The reason I'm willing to just turn everything back over to her and let her fail is so that we will have a better shot at doing something permanent that will help her later (like living with one of her kids).  She isn't even trying to do her part anymore.  We cannot trust anything that she says or any promise she makes.  She has become almost completely unwilling to discuss meds, finances, Dr's, spending habits with us.  We cannot continue to make sure all of her needs are met and bail her out for the rest of her life while she does whatever she wants. 

    She has never had any trouble doing things she absolutely has to do or wants to do.  She always goes to work, never misses a Dr or Hair appt, keeps her car clean (b/c people see it), remembers everything we have ever said to her, her outward appearance (makeup/dress/hair) is fine, she communicates really well.  I'm worried we won't be able to "force" her to do anything through the courts because she does a lot of things that competent people do and doesn't outwardly seem out of control (except for her finances).  It would start a major family battle too, which we hope to avoid.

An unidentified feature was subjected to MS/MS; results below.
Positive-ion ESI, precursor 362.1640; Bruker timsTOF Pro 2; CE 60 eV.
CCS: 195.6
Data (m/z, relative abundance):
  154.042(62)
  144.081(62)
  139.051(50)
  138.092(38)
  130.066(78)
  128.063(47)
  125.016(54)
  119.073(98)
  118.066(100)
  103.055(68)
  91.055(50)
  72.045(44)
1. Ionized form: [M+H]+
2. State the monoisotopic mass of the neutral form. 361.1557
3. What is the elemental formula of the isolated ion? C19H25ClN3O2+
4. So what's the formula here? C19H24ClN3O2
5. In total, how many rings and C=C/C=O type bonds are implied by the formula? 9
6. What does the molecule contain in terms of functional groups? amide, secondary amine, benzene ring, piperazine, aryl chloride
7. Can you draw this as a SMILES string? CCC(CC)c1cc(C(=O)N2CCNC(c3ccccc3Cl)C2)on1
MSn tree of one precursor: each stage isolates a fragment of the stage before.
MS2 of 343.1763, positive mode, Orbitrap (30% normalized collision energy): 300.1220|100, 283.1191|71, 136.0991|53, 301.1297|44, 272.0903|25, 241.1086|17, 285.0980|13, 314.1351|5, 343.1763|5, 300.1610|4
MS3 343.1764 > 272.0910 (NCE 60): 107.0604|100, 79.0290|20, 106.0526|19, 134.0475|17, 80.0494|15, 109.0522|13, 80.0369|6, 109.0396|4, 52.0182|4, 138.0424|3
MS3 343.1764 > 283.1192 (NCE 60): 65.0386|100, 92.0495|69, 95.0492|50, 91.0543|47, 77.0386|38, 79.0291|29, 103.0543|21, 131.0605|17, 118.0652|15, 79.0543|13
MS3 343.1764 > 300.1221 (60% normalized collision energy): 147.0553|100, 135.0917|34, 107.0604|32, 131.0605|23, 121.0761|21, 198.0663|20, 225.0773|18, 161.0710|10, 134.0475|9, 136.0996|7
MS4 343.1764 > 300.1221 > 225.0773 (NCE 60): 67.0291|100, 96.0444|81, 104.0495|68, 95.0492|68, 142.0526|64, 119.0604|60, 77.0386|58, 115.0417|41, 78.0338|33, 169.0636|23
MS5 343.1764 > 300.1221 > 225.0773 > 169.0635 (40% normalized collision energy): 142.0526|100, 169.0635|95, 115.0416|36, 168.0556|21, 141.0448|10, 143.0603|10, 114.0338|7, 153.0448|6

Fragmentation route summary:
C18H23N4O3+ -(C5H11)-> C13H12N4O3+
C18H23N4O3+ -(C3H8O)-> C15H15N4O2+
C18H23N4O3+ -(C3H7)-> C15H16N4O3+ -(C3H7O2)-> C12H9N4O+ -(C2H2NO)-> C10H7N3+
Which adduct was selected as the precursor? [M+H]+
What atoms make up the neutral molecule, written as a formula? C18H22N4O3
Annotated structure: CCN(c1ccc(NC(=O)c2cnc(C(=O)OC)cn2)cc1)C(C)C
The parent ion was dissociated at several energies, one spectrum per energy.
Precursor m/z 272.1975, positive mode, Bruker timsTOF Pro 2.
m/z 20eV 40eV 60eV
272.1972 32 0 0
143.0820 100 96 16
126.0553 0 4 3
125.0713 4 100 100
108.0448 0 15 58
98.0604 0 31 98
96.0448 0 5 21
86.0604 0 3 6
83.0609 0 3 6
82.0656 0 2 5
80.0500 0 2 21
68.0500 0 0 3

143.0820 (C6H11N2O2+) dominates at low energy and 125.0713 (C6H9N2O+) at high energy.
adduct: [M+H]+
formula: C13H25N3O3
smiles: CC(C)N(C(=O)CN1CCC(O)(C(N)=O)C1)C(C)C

We'll definately talk to her this weekend and see if we can convince her to meet with us and a Psyc and see what happens.  Maybe the thought of having her finances turned back over to her will help push her to try the psyc route first.

    Thanks again!

     

  • 06-26-2010 9:52 AM In reply to

    Re: How to deal with financially irresponsible parent (SC)

    OK, mom is one smart cookie and well just plain lazy.  I know this personality well as I just put my brother out of the house after taking care of him for two years.  Let me give you some advice on this:  DO NOT under any circumstances bail her out financially or let her move in with you.  Once you do ANY incentive to function as a reasonable adult will cease.  Been there, done that.